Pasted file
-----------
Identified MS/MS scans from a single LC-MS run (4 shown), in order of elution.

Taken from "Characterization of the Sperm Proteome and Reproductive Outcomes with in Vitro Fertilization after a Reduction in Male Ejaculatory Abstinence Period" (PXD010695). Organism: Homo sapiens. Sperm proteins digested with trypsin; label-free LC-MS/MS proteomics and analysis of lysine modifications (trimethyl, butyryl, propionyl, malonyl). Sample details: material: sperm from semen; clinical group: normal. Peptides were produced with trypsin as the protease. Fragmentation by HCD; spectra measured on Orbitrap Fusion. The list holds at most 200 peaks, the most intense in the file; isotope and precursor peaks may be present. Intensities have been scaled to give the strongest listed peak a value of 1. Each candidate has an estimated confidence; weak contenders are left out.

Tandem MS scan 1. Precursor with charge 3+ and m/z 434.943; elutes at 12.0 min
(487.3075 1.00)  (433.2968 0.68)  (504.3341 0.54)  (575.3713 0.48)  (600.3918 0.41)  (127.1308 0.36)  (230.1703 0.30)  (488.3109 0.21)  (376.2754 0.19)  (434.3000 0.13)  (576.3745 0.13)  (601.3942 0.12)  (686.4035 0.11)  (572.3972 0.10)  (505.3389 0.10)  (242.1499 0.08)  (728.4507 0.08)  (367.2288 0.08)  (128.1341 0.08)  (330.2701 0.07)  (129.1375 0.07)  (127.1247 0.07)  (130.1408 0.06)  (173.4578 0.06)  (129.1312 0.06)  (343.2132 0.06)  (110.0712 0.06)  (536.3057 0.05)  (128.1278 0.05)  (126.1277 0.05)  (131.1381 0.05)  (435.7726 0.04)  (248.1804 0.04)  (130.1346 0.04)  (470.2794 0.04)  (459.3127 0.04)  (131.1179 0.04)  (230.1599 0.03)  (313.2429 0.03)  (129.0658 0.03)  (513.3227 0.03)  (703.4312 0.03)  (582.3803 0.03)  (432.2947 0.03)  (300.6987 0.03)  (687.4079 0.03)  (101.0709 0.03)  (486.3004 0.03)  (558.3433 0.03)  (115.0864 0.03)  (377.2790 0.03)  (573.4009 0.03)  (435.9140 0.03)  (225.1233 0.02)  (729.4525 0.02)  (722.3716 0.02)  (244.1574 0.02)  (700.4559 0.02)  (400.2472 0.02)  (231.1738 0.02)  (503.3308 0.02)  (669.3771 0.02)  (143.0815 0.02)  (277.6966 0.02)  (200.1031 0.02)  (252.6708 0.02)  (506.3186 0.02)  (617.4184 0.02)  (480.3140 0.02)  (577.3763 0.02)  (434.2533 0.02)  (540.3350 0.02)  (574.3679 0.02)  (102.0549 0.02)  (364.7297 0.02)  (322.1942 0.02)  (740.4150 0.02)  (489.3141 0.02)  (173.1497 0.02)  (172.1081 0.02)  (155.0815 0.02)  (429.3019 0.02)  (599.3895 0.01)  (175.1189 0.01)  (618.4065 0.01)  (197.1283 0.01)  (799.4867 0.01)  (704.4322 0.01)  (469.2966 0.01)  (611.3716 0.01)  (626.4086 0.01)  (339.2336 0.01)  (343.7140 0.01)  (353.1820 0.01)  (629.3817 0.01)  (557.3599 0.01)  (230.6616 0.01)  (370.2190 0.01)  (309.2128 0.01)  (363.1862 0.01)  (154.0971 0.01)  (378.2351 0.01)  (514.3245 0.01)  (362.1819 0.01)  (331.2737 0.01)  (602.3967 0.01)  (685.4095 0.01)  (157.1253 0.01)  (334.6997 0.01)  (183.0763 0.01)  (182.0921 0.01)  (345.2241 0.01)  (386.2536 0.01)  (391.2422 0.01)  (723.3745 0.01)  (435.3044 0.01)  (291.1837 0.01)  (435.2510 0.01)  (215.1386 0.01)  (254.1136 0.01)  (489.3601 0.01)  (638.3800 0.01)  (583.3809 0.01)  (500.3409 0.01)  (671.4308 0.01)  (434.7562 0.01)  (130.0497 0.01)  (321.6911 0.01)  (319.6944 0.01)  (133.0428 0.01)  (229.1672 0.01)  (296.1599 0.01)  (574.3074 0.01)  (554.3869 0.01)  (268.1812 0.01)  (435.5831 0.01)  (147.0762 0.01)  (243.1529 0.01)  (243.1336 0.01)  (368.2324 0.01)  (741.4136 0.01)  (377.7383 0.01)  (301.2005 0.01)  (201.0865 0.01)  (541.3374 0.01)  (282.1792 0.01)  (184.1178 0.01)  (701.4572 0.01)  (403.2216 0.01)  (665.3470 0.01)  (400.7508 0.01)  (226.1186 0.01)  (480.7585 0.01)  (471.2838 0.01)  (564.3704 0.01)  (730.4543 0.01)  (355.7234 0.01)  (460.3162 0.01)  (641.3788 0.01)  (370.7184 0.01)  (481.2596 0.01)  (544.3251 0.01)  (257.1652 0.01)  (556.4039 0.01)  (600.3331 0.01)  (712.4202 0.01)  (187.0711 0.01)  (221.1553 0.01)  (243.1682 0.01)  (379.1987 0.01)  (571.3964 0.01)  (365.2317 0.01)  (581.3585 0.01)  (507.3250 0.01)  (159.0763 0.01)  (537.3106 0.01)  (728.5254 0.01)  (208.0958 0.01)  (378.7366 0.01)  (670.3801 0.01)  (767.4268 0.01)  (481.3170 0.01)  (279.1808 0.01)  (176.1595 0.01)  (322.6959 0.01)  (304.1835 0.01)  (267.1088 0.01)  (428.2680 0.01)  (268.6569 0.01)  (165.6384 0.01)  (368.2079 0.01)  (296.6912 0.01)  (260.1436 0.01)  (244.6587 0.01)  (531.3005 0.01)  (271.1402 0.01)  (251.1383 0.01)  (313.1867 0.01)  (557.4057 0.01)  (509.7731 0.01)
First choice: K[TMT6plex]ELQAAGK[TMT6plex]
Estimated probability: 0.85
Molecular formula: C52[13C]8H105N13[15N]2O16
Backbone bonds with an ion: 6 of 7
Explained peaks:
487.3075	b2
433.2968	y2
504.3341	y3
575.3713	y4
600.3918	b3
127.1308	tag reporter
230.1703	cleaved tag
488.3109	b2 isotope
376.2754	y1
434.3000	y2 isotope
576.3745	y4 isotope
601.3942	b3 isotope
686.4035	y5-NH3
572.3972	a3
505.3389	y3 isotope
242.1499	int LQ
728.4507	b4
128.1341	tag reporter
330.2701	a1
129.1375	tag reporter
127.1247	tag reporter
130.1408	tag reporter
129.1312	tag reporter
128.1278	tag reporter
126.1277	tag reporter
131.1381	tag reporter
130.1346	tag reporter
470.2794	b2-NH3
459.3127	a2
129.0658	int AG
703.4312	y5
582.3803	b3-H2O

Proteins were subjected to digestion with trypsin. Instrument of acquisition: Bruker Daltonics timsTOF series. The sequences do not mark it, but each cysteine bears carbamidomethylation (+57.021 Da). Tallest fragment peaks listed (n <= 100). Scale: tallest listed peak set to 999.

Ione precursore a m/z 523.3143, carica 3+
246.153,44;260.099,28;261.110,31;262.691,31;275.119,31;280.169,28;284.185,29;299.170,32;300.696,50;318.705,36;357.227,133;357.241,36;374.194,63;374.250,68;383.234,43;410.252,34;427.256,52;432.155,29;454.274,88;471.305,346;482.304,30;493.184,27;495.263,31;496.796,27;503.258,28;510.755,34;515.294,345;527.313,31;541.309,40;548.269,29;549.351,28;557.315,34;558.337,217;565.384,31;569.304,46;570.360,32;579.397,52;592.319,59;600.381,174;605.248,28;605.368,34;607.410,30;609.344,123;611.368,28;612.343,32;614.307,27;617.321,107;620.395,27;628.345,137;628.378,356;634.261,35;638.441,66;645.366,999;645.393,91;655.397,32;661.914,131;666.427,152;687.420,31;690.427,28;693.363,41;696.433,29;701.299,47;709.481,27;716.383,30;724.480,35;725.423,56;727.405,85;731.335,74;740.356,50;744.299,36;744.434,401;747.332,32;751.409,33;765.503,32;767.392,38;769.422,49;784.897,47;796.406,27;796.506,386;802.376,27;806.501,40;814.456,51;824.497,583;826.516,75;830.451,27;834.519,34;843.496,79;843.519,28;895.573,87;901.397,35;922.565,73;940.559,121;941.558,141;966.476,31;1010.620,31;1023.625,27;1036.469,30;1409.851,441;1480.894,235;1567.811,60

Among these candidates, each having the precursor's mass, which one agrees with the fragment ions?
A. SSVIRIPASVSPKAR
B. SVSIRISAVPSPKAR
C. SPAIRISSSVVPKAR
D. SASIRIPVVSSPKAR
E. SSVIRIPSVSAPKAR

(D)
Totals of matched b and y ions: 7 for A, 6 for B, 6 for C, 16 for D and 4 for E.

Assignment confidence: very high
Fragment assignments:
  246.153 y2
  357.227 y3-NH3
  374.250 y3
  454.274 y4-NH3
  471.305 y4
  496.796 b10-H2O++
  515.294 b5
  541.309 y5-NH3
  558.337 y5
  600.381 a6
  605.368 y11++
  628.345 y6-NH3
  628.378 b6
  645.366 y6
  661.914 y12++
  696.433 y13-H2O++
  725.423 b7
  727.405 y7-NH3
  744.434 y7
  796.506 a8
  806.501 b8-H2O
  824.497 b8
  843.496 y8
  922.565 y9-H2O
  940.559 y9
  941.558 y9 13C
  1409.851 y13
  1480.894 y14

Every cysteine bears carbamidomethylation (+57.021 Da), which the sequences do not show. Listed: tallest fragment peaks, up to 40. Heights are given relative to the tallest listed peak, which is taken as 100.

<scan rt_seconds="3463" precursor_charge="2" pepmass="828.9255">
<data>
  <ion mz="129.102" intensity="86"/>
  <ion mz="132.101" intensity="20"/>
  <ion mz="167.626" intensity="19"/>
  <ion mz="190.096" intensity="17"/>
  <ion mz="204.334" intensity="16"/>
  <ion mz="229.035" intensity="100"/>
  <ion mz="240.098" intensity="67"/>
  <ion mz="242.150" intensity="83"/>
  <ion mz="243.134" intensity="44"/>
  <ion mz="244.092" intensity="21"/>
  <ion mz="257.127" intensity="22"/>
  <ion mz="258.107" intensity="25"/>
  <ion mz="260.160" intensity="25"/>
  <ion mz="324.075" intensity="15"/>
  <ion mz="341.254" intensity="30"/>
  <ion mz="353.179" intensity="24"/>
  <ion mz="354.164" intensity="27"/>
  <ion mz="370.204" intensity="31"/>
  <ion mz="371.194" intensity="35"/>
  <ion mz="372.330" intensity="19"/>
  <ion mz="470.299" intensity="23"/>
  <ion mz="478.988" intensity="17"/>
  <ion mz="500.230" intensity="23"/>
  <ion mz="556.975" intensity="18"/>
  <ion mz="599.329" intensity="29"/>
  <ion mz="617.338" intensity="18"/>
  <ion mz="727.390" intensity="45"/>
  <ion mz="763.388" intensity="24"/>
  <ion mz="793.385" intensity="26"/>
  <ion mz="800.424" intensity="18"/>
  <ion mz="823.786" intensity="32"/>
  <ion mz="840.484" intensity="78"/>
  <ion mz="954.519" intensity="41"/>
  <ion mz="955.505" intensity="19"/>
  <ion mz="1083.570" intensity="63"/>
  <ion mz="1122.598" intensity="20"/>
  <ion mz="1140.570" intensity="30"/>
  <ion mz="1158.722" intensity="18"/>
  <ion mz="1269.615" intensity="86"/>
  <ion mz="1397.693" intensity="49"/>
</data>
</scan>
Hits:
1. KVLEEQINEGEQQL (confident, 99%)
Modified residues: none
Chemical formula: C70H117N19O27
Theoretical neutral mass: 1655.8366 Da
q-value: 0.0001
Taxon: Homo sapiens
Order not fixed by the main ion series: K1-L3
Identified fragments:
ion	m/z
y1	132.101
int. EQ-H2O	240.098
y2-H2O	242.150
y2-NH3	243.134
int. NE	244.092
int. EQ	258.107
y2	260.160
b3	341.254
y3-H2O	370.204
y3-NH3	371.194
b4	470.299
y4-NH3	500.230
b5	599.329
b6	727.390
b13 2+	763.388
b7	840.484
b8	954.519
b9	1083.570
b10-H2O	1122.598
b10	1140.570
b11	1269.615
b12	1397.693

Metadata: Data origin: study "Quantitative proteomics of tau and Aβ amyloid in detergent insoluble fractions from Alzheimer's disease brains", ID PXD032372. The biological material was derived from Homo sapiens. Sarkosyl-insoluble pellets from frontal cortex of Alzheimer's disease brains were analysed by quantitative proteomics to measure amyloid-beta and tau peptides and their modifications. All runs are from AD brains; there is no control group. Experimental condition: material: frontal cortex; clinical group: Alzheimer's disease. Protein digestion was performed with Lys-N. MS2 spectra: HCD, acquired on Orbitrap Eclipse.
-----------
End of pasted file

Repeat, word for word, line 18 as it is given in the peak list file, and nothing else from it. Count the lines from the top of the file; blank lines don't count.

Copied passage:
376.2754	y1